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I’m on the fence with this one as to whether I’d give it 3 or 4 stars. On one hand, it is beautifully written and features an array of unique characters and a world I’ve never gotten to see first hand, or in fiction. However, given the title, If I Had Your Face, as well as the phenomenal (if heavy-handed) dramas that have been a hallmark of Korean cinema, I was expecting something more plot-driven in this narrative piece. Given the banner advertisement that says “I would live your life so much better than you if I had your face”, I thought this was going to be something sinister, like some kind of Sci-Fi identity theft-meets-Memoirs of a Geisha (because of the secret room salons and emphasis on achieving a specific, rigid standard of beauty).

In actuality, Frances Cha’s debut novel is a slow, slice-of-life story with multiple narrators in which nothing monumental happens to any of them. Instead, Cha serves up unique characters and an opportunity to travel via her vivid and precise writing to a foreign country and experience the nitty gritty, day-to-day life. I have to admit, after reading the first chapter, I went on an embarrassingly long binge of before-and-after photos from the various surgeries mentioned in the book. It is quite astounding, and given the prevalence of surgery and the demand for physical perfection, it is undoubtedly ripe for authors (particularly a Korean female) to delve into, expose, and react philosophically, sociologically, and politically. If you’ve ever wondered what it’s like to be a young woman living in contemporary Seoul, here’s your opportunity.

3.5 Stars – PopCultHQ
Rating: 3.5/5 stars

Review: My Dark Vanessa

My Dark Vanessa

“People will risk everything for a little bit of something beautiful”

First thing’s first: My Dark Vanessa is extremely well written. But it is not an easy or comforting read. If you are at all triggered by sexual misconduct, manipulation, or statutory rape, be warned. Though, to tack onto that– the author’s treatment of the subject here may actually open the door for difficult conversations, allowing victims to relate and feel understood and heard without judgment.

This book has been on my radar for quite some time, as I had requested to review an advanced copy (but was denied). Since I’ve got so many other approvals– and, because, let’s be real, I’m often quite bitter when I’m rejected– I rarely go back and read books where I’ve not gotten an ARC. However, this one really stood out to me because the teacher and willing student relationship is a situation about which I’ve always wanted to write a novel myself.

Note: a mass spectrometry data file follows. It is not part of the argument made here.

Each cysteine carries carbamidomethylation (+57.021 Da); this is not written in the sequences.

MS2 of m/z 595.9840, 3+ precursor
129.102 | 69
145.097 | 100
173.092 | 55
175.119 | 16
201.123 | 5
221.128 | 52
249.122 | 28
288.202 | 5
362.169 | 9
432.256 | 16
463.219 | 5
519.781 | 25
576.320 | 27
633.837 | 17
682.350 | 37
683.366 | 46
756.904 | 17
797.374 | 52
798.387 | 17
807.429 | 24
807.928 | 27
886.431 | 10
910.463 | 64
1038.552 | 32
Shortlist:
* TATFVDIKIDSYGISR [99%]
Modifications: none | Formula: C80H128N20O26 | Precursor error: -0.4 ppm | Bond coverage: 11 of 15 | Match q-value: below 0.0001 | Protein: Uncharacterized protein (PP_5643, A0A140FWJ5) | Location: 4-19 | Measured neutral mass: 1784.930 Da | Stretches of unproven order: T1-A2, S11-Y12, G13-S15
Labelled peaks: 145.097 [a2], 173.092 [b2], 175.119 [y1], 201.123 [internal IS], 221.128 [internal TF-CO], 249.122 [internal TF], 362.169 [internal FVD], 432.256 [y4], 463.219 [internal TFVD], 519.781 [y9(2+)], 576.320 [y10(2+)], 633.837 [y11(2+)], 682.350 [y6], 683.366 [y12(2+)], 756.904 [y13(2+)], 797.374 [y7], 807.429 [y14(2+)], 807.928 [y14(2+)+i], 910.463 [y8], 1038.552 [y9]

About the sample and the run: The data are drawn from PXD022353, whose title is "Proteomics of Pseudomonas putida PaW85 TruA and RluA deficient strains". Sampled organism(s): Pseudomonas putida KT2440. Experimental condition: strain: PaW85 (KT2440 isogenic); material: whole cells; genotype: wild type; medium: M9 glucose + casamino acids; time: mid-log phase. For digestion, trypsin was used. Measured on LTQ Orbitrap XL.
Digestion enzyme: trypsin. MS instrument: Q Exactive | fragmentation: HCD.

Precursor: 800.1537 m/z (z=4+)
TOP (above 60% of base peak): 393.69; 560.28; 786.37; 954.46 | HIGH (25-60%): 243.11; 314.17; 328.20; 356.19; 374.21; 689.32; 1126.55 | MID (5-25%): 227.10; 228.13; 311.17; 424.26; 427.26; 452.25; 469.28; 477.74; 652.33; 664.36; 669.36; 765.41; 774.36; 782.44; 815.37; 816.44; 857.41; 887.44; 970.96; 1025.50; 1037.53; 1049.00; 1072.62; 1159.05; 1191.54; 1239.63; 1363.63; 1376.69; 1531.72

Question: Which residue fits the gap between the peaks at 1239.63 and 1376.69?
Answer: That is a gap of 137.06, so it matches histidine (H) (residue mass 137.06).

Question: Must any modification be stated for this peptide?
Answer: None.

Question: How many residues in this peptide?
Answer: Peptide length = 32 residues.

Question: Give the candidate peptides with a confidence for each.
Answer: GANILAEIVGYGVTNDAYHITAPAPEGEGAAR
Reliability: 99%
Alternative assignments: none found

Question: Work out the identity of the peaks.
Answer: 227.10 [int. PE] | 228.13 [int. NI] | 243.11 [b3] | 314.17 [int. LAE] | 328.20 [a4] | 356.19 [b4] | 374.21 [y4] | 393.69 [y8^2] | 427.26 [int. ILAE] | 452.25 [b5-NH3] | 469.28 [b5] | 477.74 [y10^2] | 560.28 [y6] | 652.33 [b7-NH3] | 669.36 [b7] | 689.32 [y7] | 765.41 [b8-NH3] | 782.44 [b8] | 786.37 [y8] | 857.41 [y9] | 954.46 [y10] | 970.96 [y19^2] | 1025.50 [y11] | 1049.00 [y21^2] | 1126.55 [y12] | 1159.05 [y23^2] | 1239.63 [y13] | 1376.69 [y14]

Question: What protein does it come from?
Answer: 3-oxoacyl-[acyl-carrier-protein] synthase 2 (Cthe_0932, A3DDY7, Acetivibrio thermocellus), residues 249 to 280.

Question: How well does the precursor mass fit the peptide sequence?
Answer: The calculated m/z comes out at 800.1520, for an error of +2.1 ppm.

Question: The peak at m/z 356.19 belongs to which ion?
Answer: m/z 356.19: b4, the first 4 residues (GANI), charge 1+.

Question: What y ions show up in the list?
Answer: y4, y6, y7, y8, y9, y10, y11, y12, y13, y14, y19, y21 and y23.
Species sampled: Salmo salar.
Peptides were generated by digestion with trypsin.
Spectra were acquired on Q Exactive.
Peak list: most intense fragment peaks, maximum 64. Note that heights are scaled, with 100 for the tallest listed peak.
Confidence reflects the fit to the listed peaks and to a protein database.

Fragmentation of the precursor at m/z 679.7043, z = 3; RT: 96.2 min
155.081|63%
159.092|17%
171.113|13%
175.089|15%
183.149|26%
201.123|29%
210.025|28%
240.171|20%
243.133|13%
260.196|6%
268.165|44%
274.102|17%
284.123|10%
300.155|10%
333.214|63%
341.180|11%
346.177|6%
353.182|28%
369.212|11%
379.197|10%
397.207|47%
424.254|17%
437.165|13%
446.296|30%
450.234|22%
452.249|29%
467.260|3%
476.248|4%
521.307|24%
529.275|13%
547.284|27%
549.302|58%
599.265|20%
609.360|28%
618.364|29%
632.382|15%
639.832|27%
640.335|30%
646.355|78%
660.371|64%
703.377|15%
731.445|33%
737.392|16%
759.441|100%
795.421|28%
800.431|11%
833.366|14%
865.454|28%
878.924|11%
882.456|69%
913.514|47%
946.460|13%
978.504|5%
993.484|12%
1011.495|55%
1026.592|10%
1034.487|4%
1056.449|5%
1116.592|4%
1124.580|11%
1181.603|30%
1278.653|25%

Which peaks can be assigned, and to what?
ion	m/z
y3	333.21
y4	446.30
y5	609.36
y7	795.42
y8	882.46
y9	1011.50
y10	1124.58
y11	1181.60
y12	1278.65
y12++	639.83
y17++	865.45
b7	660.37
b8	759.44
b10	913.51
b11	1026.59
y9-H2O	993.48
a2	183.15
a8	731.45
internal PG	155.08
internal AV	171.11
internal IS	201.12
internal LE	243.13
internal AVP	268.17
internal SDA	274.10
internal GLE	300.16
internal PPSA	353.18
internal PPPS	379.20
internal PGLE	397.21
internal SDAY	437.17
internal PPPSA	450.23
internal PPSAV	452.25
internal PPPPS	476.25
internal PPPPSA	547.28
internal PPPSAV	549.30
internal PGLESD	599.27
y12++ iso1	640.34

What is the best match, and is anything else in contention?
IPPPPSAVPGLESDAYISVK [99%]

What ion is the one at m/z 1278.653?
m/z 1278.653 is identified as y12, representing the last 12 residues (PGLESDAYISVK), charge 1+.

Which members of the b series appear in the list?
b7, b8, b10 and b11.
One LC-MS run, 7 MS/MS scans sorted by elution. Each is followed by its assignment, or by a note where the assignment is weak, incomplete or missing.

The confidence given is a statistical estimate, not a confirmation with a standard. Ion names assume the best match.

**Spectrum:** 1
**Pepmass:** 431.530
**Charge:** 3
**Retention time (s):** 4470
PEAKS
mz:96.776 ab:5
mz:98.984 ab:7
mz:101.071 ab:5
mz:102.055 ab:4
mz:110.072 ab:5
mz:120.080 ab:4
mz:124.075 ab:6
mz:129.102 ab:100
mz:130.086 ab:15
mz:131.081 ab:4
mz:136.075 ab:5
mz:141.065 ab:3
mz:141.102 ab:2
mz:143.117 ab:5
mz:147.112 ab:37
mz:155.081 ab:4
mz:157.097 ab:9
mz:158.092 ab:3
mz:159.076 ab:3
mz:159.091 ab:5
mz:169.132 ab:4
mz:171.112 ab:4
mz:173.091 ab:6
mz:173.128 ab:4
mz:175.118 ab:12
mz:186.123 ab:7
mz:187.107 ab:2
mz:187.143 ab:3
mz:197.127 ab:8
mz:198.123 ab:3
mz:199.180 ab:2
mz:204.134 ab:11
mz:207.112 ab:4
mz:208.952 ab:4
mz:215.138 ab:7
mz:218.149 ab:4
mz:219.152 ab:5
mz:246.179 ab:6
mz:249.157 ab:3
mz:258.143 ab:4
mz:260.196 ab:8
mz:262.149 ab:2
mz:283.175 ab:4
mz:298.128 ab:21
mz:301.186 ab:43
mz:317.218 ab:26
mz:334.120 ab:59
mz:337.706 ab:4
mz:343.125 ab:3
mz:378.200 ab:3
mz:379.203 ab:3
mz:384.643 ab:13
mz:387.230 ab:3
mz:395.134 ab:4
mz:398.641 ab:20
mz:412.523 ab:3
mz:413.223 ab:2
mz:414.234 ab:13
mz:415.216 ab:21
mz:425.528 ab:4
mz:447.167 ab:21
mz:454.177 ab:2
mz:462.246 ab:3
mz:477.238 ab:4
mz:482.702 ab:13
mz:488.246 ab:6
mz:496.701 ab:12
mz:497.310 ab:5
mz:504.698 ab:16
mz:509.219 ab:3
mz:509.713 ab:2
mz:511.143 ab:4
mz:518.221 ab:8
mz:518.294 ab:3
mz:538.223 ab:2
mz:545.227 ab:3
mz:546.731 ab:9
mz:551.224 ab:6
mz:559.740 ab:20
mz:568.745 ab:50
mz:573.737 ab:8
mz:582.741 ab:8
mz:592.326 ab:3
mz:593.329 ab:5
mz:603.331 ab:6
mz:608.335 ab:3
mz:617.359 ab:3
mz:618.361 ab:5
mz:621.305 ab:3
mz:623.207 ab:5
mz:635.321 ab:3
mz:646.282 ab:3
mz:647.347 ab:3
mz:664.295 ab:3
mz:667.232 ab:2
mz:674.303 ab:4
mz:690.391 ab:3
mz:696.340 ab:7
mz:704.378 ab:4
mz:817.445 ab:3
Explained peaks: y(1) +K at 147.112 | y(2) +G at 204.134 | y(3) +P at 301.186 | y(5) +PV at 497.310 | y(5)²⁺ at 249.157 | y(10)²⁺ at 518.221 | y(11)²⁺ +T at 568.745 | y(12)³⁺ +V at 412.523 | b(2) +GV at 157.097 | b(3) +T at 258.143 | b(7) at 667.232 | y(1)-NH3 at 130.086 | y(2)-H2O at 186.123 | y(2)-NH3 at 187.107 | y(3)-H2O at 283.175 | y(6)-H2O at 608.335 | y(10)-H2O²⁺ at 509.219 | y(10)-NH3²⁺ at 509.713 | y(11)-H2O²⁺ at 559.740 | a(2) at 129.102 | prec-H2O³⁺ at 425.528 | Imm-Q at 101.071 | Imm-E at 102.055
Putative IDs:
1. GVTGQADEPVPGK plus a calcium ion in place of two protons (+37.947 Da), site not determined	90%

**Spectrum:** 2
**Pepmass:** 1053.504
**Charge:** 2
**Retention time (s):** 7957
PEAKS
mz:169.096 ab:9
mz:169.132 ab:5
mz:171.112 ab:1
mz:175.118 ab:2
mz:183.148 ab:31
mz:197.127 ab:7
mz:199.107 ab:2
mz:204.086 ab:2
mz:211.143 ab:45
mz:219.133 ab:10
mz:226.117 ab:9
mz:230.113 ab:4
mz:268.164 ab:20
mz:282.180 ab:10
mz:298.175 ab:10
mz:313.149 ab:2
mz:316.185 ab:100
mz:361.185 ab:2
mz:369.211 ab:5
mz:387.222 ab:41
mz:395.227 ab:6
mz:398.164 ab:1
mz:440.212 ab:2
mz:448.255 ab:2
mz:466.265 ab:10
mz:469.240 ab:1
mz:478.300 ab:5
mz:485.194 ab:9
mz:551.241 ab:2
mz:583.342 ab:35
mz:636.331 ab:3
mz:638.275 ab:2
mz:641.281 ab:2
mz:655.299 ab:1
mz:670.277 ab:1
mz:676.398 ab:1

Having been in the position where lines have been crossed with older, more authoritative figures, I understand the complex relationships and feelings, both positive and negative, that can develop. Russell does an impeccable job conveying the convoluted dynamics– so much so, that she had to add at the beginning a disclaimer that the story was in no way borne of nonfictional events that occurred to her. The success of the book is largely due to its reading like a memoir rather than a fictional character study. I agree with other reviews which have found problems with its length, as it easily could’ve been half the length and been as effective, if not more so. However, the strength of Russell’s writing– her weaving of poetry and classical literature into the narrative, so that it isn’t gratuitous or derivative, but rather an integral and enriching part of the story.

“Your life is like a movie. She didn’t understand the horror of watching your body star in something your mind didn’t agree to. She meant it as a compliment. Isn’t that what all teenage girls want? Endlessly bored, aching for an audience.”

Perhaps one of the things I loved most about the novel was that, while it’s clear that Vanessa (and all of those like her) has suffered greatly, it also allows the space for her to hold contradictory beliefs without judging her. What I mean by this is that often, people refuse to acknowledge that there may be legitimate feelings of love or attraction on the part of the “victim”. To negate those feelings because the victim is ‘too young’ or was being ‘coerced/manipulated/seduced’ is to undermine that person, who has already been through so much already. Russell never once strays into that territory, always giving her character the benefit of the doubt and allowing her to voice her various beliefs.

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Rating: 4/5 stars

Review: Musical Chairs

Musical Chairs

This book isn’t scheduled to be released for a while, but I’m going to do something I’ve never done before and post a pre-review, because this should definitely be on your radar. Stay tuned for my full review, which will be posted on publication day, July 20, 2020. Let me know in the comments if you’re excited to read Musical Chairs, or if you’re already a fan of Amy Poeppel!